# Eigenvalues & Similar Matrices

1. Oct 21, 2007

### kingwinner

Q: Suppose the only eigenvalues of A are 1 and -1, and A is similar to a diagonal matrix. Prove that A^-1 = A

My Attempt:
Suppose the only eigenvalues of A are 1 and -1, and A is similar to a diagonal matrix.
=>A is invertible (since 0 is not an eigenvalue of A)
and there exists invertible P s.t.
(P^-1) A P = D is diagonal
=> A= P D (P^-1)
=> A^-1 = P (D^-1) (P^-1)

Now if I can prove that D = D^-1, then I am done. But I am stuck right here. The trouble is that the eignevalues of A can have any number of multiplicities, so D can be diag{1,1,-1,-1,-1}, diag{1,-1,-1,-1,-1,-1}, etc., there are infinite number of possible D's, how can I prove that D = D^-1 is always true for these infinite number of different settings?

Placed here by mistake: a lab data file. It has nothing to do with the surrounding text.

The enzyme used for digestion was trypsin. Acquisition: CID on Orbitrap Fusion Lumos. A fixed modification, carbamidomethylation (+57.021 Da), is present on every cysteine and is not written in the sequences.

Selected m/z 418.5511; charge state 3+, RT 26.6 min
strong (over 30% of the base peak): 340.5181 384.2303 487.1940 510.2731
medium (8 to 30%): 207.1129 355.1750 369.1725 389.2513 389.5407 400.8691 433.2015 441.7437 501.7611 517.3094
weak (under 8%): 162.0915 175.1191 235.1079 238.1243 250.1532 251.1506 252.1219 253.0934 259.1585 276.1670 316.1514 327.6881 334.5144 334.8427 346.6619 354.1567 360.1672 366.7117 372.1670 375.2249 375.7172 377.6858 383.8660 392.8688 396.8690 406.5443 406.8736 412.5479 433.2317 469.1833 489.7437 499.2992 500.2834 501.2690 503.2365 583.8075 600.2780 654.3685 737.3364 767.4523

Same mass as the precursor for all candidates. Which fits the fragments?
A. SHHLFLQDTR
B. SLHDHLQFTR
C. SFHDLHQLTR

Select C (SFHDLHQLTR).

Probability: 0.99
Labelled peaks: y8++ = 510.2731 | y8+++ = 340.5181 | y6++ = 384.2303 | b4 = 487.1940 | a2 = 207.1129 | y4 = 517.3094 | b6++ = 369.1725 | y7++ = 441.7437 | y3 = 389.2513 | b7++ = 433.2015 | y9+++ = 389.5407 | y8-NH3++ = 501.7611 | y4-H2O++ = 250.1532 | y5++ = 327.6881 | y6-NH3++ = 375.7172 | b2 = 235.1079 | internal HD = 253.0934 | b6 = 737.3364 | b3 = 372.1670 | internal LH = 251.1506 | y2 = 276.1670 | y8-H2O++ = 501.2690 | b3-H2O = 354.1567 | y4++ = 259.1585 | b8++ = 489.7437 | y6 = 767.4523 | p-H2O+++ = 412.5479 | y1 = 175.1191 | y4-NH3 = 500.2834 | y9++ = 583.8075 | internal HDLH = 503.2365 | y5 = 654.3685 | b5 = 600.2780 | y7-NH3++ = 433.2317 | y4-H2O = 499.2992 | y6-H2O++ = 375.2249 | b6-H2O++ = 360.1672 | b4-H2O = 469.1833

Thanks a lot!

2. Oct 21, 2007

### Dick

The inverse of adiagonal matrix is formed by inverting the diagonal elements. 1^(-1)=1 and (-1)^(-1)=-1. What's the problem?

3. Oct 21, 2007

### JasonRox

Whenever you're stuck, write out an example and solve it. If you have done so, you would have noticed what Dick is saying.

4. Oct 21, 2007

### kingwinner

How can I prove this statement? I haven't learnt this before...

5. Oct 21, 2007

### Dick

Follow JasonRox's advice and just do it. Multiplying diagonal matrices just involves multiplying the diagonal elements. c_ij=a_ik*b_kj sum over k. If they are diagonal, c_ii=a_ii*b_ii.

6. Oct 22, 2007

### HallsofIvy

Staff Emeritus
You don't really need to calculate A-1 at all. Just showing that A2= A$\cdot$A= I is sufficient.